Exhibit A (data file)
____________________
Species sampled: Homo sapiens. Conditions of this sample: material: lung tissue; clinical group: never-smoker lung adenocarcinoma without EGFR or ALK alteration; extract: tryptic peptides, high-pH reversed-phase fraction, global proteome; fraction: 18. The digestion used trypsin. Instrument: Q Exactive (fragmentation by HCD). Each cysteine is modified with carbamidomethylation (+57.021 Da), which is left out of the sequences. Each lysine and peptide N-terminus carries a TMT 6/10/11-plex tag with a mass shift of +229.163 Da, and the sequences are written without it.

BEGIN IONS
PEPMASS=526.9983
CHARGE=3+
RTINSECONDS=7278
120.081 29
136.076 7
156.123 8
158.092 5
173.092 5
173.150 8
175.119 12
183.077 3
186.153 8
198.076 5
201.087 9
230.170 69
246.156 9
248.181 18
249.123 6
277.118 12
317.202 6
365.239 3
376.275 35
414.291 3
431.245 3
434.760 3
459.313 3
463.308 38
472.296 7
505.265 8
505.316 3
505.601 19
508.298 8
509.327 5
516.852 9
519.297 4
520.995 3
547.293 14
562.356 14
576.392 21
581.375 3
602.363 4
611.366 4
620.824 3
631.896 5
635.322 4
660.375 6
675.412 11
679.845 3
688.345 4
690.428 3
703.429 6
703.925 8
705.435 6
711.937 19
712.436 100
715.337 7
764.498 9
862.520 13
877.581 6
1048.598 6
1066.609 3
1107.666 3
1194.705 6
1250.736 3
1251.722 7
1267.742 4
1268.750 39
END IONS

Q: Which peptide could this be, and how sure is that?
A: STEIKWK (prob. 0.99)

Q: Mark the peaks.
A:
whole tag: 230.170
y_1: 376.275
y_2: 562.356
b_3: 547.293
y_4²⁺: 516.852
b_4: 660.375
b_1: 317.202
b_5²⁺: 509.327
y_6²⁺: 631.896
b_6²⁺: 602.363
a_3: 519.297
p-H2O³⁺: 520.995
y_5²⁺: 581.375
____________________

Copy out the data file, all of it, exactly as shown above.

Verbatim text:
Species sampled: Homo sapiens. Conditions of this sample: material: lung tissue; clinical group: never-smoker lung adenocarcinoma without EGFR or ALK alteration; extract: tryptic peptides, high-pH reversed-phase fraction, global proteome; fraction: 18. The digestion used trypsin. Instrument: Q Exactive (fragmentation by HCD). Each cysteine is modified with carbamidomethylation (+57.021 Da), which is left out of the sequences. Each lysine and peptide N-terminus carries a TMT 6/10/11-plex tag with a mass shift of +229.163 Da, and the sequences are written without it.

BEGIN IONS
PEPMASS=526.9983
CHARGE=3+
RTINSECONDS=7278
120.081 29
136.076 7
156.123 8
158.092 5
173.092 5
173.150 8
175.119 12
183.077 3
186.153 8
198.076 5
201.087 9
230.170 69
246.156 9
248.181 18
249.123 6
277.118 12
317.202 6
365.239 3
376.275 35
414.291 3
431.245 3
434.760 3
459.313 3
463.308 38
472.296 7
505.265 8
505.316 3
505.601 19
508.298 8
509.327 5
516.852 9
519.297 4
520.995 3
547.293 14
562.356 14
576.392 21
581.375 3
602.363 4
611.366 4
620.824 3
631.896 5
635.322 4
660.375 6
675.412 11
679.845 3
688.345 4
690.428 3
703.429 6
703.925 8
705.435 6
711.937 19
712.436 100
715.337 7
764.498 9
862.520 13
877.581 6
1048.598 6
1066.609 3
1107.666 3
1194.705 6
1250.736 3
1251.722 7
1267.742 4
1268.750 39
END IONS

Q: Which peptide could this be, and how sure is that?
A: STEIKWK (prob. 0.99)

Q: Mark the peaks.
A:
whole tag: 230.170
y_1: 376.275
y_2: 562.356
b_3: 547.293
y_4²⁺: 516.852
b_4: 660.375
b_1: 317.202
b_5²⁺: 509.327
y_6²⁺: 631.896
b_6²⁺: 602.363
a_3: 519.297
p-H2O³⁺: 520.995
y_5²⁺: 581.375